On February 25, 2020 Norman Lam successfully defended his thesis: “Inhibitory Regulation of Cognitive Functions in Cortical and Thalamic Circuits: Computational Mechanisms and Experimental Predictions” (Advisor: John Murray).
Lam explained “Our ability to think can be understood in terms of a set of basic cognitive functions: how we make decisions, how we hold information in mind, how we dedicate mental resource based on current demand, and so on. Cognitive function ultimately arises from the interactions of numerous neurons in the brain. In fact, neurons in various brain areas are known to connect in specific patterns to act collectively as a ‘neural circuit’, which reflects computations processes during cognitive functions.
In my thesis, we used computational and mathematical modelling to study the computations in neural circuits during decision making, working memory, and attention. Our spiking circuit models were constrained by empirical data at the neuronal and sub-neuronal level, and can make predictions for cognitive functions at the behavioral level. We also leveraged mathematical models and dynamical system analyses to study the attractor dynamics of the neural circuits, and provide abstract insights to the circuit model results. In particular, we studied how circuit structures and motifs contribute to the computation process. We focused on inhibitory neurons, which suppress other neurons, and explored two of their potential roles across the studied cognitive functions: to maintain the neural circuit in the dynamical regime appropriate for neural computation, and to modulate cognitive processes based on top-down demands. We also studied how distinct perturbations to the circuit models may disrupt their computation and impair cognitive behaviors, providing insights to neuropsychiatric disorders.”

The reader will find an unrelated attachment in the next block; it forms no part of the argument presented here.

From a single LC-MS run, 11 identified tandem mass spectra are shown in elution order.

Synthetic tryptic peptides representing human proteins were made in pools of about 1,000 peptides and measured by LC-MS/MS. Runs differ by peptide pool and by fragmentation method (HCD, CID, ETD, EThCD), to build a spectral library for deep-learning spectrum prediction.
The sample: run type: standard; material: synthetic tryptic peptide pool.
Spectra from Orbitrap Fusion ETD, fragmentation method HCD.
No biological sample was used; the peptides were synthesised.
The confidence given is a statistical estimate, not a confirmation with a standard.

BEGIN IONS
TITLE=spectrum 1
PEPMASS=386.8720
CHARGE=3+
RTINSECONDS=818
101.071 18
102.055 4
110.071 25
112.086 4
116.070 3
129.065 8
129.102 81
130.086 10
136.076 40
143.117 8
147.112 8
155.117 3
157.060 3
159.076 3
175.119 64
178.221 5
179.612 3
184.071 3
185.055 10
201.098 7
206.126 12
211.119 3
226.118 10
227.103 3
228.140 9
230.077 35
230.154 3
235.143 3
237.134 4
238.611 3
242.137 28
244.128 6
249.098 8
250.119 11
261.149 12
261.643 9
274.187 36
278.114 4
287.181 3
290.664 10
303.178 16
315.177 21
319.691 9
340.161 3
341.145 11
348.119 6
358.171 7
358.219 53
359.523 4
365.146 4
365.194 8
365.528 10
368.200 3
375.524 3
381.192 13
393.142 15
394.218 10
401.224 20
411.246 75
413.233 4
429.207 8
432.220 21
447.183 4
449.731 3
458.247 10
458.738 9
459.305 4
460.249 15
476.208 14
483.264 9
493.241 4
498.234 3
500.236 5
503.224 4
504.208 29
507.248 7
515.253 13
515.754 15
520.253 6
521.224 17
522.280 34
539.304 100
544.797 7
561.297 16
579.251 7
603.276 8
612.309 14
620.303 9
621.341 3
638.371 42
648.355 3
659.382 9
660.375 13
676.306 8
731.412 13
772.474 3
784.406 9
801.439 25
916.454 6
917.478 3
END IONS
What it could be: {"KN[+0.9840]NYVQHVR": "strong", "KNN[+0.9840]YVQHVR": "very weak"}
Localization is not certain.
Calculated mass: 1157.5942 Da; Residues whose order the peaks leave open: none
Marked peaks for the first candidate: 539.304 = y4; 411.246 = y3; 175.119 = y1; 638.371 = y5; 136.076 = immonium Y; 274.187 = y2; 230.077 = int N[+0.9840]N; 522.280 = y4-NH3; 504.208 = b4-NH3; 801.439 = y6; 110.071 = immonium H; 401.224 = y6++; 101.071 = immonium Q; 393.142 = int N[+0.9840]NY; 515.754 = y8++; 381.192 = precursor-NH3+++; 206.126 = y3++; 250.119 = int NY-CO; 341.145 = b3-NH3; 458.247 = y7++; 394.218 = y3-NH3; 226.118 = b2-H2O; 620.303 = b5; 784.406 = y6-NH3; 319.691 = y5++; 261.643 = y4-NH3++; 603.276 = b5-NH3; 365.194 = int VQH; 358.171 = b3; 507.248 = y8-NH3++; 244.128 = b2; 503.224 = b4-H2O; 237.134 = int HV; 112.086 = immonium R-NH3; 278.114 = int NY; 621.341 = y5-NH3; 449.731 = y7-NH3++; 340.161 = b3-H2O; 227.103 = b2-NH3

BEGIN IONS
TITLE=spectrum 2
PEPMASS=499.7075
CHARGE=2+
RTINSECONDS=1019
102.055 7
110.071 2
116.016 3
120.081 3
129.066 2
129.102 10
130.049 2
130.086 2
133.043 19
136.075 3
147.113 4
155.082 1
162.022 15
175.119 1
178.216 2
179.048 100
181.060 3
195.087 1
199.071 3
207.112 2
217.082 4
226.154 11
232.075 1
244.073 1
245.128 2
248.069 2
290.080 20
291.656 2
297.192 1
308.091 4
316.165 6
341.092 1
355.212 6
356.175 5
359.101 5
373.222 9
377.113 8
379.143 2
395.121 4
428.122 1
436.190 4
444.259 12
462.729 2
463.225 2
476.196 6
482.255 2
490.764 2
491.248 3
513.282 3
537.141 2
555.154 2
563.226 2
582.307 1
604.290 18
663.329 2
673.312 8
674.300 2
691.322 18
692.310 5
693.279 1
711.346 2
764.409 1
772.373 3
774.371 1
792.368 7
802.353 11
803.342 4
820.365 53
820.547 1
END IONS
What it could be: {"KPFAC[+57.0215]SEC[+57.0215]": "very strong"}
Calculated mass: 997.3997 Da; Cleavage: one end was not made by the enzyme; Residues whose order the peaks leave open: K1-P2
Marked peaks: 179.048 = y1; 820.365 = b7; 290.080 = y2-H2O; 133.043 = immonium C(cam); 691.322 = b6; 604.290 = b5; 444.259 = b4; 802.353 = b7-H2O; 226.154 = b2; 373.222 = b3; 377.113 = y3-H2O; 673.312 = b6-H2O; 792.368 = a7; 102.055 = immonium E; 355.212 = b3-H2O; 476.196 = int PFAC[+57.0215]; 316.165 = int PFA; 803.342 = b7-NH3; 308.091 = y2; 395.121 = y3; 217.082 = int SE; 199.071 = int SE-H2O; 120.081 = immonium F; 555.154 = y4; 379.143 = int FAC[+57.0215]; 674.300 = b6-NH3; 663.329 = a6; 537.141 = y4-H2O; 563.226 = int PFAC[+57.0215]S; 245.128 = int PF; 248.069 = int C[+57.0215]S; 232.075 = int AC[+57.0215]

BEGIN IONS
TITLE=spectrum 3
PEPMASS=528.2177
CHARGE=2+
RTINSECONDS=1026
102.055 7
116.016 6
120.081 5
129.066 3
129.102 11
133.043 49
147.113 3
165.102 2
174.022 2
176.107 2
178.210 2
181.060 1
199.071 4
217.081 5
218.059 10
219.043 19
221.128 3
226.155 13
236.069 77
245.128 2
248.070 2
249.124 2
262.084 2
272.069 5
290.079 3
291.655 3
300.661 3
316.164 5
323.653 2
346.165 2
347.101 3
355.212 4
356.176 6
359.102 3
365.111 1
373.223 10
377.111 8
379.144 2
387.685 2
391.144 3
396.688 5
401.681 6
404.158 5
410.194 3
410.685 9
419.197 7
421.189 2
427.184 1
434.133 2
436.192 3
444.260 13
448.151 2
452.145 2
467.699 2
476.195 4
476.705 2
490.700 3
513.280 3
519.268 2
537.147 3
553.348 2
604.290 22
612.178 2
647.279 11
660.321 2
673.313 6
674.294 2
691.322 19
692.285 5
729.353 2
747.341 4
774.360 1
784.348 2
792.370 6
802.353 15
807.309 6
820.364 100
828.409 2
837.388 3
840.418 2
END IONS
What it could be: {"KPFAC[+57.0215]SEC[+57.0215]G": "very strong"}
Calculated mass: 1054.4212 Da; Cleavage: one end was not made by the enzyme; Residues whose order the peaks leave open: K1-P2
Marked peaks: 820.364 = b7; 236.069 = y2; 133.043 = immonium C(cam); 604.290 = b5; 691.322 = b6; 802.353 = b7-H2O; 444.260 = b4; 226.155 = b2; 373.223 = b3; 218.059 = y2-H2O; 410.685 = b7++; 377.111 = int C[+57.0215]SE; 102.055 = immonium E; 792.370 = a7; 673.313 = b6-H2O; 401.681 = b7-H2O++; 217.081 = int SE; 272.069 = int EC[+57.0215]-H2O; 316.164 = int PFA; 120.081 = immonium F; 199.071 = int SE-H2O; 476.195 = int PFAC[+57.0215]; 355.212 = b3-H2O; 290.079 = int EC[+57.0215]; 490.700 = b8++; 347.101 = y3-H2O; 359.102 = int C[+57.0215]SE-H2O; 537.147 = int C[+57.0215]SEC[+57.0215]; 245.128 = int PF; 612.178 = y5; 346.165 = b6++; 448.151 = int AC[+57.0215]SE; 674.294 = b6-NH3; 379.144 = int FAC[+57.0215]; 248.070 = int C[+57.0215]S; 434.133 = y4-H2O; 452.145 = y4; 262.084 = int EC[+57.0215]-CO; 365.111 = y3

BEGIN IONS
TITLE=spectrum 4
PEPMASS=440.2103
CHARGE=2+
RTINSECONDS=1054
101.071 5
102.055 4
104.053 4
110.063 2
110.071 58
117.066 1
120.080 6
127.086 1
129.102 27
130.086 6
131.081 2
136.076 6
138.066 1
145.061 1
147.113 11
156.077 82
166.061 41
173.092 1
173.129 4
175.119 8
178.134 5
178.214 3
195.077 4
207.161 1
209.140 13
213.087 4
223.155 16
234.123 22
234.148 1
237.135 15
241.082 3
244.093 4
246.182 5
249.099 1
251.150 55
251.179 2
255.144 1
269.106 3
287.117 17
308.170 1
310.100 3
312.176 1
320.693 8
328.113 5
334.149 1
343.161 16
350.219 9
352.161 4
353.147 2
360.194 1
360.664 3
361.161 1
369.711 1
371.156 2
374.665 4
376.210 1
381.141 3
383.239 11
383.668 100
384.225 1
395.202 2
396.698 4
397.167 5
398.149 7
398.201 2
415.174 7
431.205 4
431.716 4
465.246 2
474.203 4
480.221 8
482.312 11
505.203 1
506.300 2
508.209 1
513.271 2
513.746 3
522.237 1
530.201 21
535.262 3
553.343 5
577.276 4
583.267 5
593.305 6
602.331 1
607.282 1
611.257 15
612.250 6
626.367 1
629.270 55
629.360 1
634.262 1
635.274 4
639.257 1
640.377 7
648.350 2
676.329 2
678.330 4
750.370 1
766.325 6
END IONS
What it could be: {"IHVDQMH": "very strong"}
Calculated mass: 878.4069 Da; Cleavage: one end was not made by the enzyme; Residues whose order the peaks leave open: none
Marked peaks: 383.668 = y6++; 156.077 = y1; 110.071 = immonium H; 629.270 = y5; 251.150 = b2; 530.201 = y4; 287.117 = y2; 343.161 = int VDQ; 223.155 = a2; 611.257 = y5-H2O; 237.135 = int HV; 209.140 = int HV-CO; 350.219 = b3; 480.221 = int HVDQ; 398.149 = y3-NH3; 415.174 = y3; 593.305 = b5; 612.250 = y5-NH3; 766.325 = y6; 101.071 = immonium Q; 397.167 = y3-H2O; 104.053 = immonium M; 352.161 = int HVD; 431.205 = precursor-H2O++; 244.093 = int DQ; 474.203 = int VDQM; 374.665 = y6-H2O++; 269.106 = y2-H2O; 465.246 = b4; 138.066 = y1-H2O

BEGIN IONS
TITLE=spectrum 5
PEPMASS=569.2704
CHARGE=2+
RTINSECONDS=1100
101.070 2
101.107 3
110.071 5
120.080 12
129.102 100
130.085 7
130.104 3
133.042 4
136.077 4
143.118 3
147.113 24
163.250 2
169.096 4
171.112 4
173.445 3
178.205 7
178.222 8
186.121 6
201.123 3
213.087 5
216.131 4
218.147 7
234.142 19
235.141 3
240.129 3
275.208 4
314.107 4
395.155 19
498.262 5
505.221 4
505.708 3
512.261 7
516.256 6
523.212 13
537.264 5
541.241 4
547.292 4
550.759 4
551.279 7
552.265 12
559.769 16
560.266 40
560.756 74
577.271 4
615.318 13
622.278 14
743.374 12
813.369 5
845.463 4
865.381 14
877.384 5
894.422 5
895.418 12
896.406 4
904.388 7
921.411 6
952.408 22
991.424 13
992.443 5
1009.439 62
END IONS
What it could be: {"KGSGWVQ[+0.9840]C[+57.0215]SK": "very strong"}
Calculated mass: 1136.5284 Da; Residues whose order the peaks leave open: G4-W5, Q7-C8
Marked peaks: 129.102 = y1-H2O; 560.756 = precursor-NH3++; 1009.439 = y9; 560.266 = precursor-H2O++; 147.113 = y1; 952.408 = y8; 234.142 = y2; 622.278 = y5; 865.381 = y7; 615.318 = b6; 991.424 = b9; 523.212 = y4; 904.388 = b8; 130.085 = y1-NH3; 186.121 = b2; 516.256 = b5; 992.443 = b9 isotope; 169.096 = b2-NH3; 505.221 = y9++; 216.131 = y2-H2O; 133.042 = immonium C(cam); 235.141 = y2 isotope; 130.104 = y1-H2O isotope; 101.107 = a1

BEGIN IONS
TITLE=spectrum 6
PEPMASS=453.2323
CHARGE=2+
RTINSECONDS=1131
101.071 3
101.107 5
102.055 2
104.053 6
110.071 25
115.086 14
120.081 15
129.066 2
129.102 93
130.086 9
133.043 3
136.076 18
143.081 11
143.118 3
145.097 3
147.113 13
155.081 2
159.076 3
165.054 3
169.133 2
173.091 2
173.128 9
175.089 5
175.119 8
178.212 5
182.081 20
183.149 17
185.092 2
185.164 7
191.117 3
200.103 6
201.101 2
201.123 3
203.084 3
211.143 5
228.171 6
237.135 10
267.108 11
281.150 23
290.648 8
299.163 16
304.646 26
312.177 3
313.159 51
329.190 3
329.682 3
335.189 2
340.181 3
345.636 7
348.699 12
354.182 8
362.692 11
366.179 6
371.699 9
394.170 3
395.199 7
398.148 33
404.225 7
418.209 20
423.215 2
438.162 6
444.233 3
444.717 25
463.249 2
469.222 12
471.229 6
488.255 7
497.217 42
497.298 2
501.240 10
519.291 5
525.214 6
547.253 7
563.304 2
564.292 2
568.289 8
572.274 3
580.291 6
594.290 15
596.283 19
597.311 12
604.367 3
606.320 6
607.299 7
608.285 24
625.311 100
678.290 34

Lam will join MIT as a postdoctoral associate.
Thesis Abstract: “Cognitive behaviors fundamentally arise from the interactions of numerous neurons in the brain. However, while neuronal properties are well-characterized, how an ensemble of interconnected neurons acts is generally not apparent from the single-neuron dynamics. Computation in specific circuits of neuronal populations is known to reflect key variables in core cognitive functions, such as decision making, although the underlying mechanisms are not fully understood. There thus are explanatory gaps between the knowledge at the levels of single neurons, neural circuits, and behavior.
Microcircuit-level modelling, which describes the dynamics of populations of biophysically-realistic model neurons, is a useful tool to bridge the aforementioned gaps. Constrained by neuronal dynamic and connectivity pattern, microcircuit model can demonstrate potential underlying mechanisms of neural computation relevant to cognitive function. Proposed mechanisms can generate dissociable predictions that can be directly tested in experiments.